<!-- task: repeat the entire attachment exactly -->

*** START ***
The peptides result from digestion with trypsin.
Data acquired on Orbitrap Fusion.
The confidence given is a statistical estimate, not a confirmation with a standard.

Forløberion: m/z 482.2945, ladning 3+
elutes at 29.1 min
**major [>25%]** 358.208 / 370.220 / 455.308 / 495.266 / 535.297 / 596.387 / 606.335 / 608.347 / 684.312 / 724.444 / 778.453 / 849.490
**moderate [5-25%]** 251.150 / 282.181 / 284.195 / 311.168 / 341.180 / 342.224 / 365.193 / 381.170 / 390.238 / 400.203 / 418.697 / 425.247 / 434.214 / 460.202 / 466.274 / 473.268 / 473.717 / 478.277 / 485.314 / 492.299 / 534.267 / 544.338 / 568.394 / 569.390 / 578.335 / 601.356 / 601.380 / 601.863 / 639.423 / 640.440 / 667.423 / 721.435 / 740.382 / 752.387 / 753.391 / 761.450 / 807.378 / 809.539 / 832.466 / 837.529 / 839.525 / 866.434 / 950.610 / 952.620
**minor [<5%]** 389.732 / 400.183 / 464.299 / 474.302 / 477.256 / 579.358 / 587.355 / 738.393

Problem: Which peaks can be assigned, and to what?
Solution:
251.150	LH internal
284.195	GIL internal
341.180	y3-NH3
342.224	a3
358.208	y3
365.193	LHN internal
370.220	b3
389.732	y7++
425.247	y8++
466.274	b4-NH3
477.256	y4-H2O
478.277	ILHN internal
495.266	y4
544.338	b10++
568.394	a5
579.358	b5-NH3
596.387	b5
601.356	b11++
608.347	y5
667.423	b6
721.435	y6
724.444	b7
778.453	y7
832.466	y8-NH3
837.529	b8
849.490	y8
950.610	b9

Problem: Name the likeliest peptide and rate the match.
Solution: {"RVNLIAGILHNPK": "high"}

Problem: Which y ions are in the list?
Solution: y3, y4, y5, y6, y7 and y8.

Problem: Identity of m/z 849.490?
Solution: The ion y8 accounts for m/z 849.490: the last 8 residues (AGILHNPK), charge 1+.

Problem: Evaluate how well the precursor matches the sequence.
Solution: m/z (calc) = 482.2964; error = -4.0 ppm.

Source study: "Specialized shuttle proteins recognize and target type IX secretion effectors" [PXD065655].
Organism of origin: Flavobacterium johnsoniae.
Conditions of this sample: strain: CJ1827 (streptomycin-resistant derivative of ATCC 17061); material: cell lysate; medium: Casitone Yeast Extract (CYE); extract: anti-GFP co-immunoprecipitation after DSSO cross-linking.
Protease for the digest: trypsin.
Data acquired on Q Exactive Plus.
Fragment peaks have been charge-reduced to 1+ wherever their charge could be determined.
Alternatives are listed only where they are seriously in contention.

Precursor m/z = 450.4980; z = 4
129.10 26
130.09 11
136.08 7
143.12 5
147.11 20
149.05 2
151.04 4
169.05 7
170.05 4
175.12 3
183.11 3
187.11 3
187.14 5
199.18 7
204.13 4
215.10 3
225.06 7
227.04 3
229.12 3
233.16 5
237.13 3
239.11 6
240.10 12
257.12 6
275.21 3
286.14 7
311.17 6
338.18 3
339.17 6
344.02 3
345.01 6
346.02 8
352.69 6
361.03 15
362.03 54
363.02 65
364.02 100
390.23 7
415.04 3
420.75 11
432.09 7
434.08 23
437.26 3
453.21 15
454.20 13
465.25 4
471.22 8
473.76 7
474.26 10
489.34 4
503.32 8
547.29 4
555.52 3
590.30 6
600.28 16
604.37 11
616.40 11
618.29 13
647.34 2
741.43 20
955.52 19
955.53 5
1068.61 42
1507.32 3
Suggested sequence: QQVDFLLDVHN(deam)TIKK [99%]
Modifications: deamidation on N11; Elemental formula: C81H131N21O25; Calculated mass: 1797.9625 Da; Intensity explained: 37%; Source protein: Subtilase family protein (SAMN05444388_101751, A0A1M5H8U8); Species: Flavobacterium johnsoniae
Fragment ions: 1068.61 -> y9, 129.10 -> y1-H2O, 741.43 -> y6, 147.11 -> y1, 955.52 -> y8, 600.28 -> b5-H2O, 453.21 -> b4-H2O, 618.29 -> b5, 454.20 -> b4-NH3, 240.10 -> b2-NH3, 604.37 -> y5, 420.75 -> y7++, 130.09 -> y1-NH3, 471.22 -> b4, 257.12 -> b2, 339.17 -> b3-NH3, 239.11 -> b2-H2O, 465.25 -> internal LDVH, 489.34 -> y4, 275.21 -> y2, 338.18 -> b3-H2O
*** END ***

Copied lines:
The peptides result from digestion with trypsin.
Data acquired on Orbitrap Fusion.
The confidence given is a statistical estimate, not a confirmation with a standard.

Forløberion: m/z 482.2945, ladning 3+
elutes at 29.1 min
**major [>25%]** 358.208 / 370.220 / 455.308 / 495.266 / 535.297 / 596.387 / 606.335 / 608.347 / 684.312 / 724.444 / 778.453 / 849.490
**moderate [5-25%]** 251.150 / 282.181 / 284.195 / 311.168 / 341.180 / 342.224 / 365.193 / 381.170 / 390.238 / 400.203 / 418.697 / 425.247 / 434.214 / 460.202 / 466.274 / 473.268 / 473.717 / 478.277 / 485.314 / 492.299 / 534.267 / 544.338 / 568.394 / 569.390 / 578.335 / 601.356 / 601.380 / 601.863 / 639.423 / 640.440 / 667.423 / 721.435 / 740.382 / 752.387 / 753.391 / 761.450 / 807.378 / 809.539 / 832.466 / 837.529 / 839.525 / 866.434 / 950.610 / 952.620
**minor [<5%]** 389.732 / 400.183 / 464.299 / 474.302 / 477.256 / 579.358 / 587.355 / 738.393

Problem: Which peaks can be assigned, and to what?
Solution:
251.150	LH internal
284.195	GIL internal
341.180	y3-NH3
342.224	a3
358.208	y3
365.193	LHN internal
370.220	b3
389.732	y7++
425.247	y8++
466.274	b4-NH3
477.256	y4-H2O
478.277	ILHN internal
495.266	y4
544.338	b10++
568.394	a5
579.358	b5-NH3
596.387	b5
601.356	b11++
608.347	y5
667.423	b6
721.435	y6
724.444	b7
778.453	y7
832.466	y8-NH3
837.529	b8
849.490	y8
950.610	b9

Problem: Name the likeliest peptide and rate the match.
Solution: {"RVNLIAGILHNPK": "high"}

Problem: Which y ions are in the list?
Solution: y3, y4, y5, y6, y7 and y8.

Problem: Identity of m/z 849.490?
Solution: The ion y8 accounts for m/z 849.490: the last 8 residues (AGILHNPK), charge 1+.

Problem: Evaluate how well the precursor matches the sequence.
Solution: m/z (calc) = 482.2964; error = -4.0 ppm.

Source study: "Specialized shuttle proteins recognize and target type IX secretion effectors" [PXD065655].
Organism of origin: Flavobacterium johnsoniae.
Conditions of this sample: strain: CJ1827 (streptomycin-resistant derivative of ATCC 17061); material: cell lysate; medium: Casitone Yeast Extract (CYE); extract: anti-GFP co-immunoprecipitation after DSSO cross-linking.
Protease for the digest: trypsin.
Data acquired on Q Exactive Plus.
Fragment peaks have been charge-reduced to 1+ wherever their charge could be determined.
Alternatives are listed only where they are seriously in contention.

Precursor m/z = 450.4980; z = 4
129.10 26
130.09 11
136.08 7
143.12 5
147.11 20
149.05 2
151.04 4
169.05 7
170.05 4
175.12 3
183.11 3
187.11 3
187.14 5
199.18 7
204.13 4
215.10 3
225.06 7
227.04 3
229.12 3
233.16 5
237.13 3
239.11 6
240.10 12
257.12 6
275.21 3
286.14 7
311.17 6
338.18 3
339.17 6
344.02 3
345.01 6
346.02 8
352.69 6
361.03 15
362.03 54
363.02 65
364.02 100
390.23 7
415.04 3
420.75 11
432.09 7
434.08 23
437.26 3
453.21 15
454.20 13
465.25 4
471.22 8
473.76 7
474.26 10
489.34 4
503.32 8
547.29 4
555.52 3
590.30 6
600.28 16
604.37 11
616.40 11
618.29 13
647.34 2
741.43 20
955.52 19
955.53 5
1068.61 42
1507.32 3
Suggested sequence: QQVDFLLDVHN(deam)TIKK [99%]
Modifications: deamidation on N11; Elemental formula: C81H131N21O25; Calculated mass: 1797.9625 Da; Intensity explained: 37%; Source protein: Subtilase family protein (SAMN05444388_101751, A0A1M5H8U8); Species: Flavobacterium johnsoniae
Fragment ions: 1068.61 -> y9, 129.10 -> y1-H2O, 741.43 -> y6, 147.11 -> y1, 955.52 -> y8, 600.28 -> b5-H2O, 453.21 -> b4-H2O, 618.29 -> b5, 454.20 -> b4-NH3, 240.10 -> b2-NH3, 604.37 -> y5, 420.75 -> y7++, 130.09 -> y1-NH3, 471.22 -> b4, 257.12 -> b2, 339.17 -> b3-NH3, 239.11 -> b2-H2O, 465.25 -> internal LDVH, 489.34 -> y4, 275.21 -> y2, 338.18 -> b3-H2O